3. Temporal volatility measured by annualized, monthly and quarterly change
  4. Number of outliers
  5. Gaps
  6. Jumps
  7. Disclosure or non-disclosure states

After suppressing those with star ratings below 2, there are 242,362 unique deliverable ZHVI time series for the report period ending November 2013.

Table 3: Number of deliverable ZHVI time series by region level and market segment
Market Segment National State MSA County City Neighborhood Zip Total
All Homes 1 49 485 947 10,647 5,176 12,602 29,907
Single Family 1 49 486 946 10,623 4,955 12,507 29,567
Condo 1 48 347 600 3,467 2,087 5,434 11,984
0 or missing 1 49 425 813 6,072 2,116 7,315 16,791
1 Bedroom 1 47 311 539 1,469 762 2,388 5,517
2 Bedroom 1 48 447 840 6,376 2,911 8,649 19,272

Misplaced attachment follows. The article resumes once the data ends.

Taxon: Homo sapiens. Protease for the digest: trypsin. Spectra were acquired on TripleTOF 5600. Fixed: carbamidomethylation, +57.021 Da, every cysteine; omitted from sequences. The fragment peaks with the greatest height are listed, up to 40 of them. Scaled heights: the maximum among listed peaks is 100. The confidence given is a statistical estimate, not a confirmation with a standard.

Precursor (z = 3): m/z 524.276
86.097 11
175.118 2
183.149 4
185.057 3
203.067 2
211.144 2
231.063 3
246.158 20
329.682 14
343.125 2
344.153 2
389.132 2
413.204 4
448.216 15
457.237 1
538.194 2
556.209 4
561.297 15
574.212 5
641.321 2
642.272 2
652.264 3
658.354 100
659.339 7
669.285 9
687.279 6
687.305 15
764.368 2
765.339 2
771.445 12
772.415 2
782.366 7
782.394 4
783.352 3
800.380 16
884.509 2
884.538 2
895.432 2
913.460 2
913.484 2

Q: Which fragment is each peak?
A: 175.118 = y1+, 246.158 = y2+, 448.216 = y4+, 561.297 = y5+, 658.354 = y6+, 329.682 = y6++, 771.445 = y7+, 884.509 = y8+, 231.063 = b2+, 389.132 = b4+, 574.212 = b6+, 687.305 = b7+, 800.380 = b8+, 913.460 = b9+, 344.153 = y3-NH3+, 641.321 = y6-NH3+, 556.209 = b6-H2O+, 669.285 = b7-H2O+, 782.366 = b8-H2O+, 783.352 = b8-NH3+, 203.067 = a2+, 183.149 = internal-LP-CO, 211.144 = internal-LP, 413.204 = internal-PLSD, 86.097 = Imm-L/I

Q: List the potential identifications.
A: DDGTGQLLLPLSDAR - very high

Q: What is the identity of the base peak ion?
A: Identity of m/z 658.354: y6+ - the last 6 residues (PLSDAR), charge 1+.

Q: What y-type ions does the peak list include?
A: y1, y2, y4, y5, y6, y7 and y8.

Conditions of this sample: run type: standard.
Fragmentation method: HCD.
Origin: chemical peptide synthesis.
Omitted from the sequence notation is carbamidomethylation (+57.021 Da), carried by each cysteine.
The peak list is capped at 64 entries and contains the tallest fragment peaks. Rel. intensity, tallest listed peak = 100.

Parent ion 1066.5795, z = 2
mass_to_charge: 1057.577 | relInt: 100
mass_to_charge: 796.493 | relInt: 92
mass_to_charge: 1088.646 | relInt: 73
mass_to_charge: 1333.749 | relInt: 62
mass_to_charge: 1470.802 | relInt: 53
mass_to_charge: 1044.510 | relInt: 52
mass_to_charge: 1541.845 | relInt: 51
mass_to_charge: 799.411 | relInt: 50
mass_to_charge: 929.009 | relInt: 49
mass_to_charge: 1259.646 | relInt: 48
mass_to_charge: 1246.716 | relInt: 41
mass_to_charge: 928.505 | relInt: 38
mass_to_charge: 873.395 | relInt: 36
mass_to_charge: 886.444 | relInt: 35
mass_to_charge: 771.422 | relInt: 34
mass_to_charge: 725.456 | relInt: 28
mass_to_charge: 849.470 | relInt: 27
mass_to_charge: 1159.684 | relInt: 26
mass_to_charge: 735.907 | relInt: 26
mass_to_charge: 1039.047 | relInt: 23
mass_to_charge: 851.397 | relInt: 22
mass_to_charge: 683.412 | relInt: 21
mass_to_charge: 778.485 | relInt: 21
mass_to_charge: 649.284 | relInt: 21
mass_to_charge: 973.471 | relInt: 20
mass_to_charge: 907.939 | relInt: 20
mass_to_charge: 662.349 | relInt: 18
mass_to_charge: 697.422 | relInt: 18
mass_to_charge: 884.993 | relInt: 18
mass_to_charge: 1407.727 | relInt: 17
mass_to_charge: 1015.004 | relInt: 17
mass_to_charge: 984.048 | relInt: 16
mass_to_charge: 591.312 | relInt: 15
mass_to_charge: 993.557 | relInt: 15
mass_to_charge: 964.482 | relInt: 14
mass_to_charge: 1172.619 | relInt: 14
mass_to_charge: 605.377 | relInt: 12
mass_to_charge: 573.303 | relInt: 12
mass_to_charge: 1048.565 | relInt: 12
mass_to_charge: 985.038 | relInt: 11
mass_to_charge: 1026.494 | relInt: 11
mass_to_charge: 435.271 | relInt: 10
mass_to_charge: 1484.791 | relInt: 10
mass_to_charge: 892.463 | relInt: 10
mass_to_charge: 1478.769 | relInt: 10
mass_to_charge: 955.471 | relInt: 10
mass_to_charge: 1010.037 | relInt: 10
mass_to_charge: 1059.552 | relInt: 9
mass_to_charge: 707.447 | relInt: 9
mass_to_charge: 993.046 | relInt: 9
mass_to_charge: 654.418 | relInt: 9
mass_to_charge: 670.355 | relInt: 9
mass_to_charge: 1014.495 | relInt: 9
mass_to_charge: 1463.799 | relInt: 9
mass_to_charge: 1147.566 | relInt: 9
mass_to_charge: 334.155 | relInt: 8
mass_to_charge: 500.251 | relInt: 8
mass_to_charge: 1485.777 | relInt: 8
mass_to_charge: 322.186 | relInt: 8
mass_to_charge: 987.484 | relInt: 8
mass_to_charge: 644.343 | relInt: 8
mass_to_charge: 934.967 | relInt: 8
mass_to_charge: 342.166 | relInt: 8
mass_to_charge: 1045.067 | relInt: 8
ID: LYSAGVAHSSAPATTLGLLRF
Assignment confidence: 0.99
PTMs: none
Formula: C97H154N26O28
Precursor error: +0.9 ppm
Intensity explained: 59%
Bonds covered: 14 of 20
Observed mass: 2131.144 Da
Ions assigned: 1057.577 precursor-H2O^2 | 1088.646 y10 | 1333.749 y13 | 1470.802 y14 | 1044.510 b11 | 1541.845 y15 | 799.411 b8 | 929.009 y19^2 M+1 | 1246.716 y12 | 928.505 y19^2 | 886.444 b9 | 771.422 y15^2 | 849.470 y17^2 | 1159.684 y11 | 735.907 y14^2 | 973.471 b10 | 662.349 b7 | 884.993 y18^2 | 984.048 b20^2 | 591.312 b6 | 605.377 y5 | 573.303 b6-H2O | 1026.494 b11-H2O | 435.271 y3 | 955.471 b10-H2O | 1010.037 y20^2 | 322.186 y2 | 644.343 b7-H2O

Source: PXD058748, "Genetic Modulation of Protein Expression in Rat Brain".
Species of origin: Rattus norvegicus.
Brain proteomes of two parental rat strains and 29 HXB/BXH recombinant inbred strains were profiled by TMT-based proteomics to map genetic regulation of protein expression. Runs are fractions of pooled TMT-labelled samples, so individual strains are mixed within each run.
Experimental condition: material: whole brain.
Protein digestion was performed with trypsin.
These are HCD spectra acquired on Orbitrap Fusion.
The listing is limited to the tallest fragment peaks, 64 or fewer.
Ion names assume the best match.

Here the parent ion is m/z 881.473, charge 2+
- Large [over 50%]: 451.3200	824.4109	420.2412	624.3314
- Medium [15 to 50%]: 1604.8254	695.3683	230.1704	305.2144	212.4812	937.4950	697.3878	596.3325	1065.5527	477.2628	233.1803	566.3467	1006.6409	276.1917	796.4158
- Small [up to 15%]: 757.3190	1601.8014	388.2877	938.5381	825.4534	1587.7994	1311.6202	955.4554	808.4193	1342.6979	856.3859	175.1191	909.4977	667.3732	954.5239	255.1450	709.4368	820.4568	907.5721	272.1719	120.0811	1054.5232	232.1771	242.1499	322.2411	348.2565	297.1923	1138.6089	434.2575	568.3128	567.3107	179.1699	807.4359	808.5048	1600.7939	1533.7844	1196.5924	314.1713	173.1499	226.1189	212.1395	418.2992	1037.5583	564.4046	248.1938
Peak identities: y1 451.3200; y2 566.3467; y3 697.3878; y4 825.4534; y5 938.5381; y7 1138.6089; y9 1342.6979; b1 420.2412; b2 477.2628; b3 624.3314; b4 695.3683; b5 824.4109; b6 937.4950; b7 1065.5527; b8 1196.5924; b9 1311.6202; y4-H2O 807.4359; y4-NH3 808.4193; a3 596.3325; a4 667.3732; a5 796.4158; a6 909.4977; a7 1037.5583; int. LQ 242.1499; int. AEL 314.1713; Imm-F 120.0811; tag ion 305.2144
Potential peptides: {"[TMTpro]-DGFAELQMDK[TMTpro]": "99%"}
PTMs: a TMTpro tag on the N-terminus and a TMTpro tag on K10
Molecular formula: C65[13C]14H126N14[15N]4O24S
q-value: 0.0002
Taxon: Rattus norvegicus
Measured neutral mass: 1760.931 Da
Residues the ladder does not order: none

3 Bedroom 1 48 511 998 8,746 4,140 11,131 25,575
4 Bedroom 1 50 509 956 6,863 2,708 9,346 20,433
5+Bedroom 1 46 426 769 3,073 959 4,986 10,260
Top Tier 1 47 533 915 8,744 3,030 10,899 24,169
Middle Tier 1 50 493 860 9,943 3,814 11,676 26,387
Bottom Tier 1 48 486 831 7,927 3,302 9,905 22,500


Restatement of the ZHVI

ZHVIs for all geographic regions and market segments are updated every month. Since there is variable latency in Zillow’s receipt of transactional data from public records, Zillow’s estimate of residual systematic error can change as new transactions arrive. Historical estimates of systematic error are recalculated monthly and incorporated into revised ZHVI time series. As a result, there can be restatements of the ZHVI for up to three years from initial reporting date.

Impact of Methodology Change: November 2013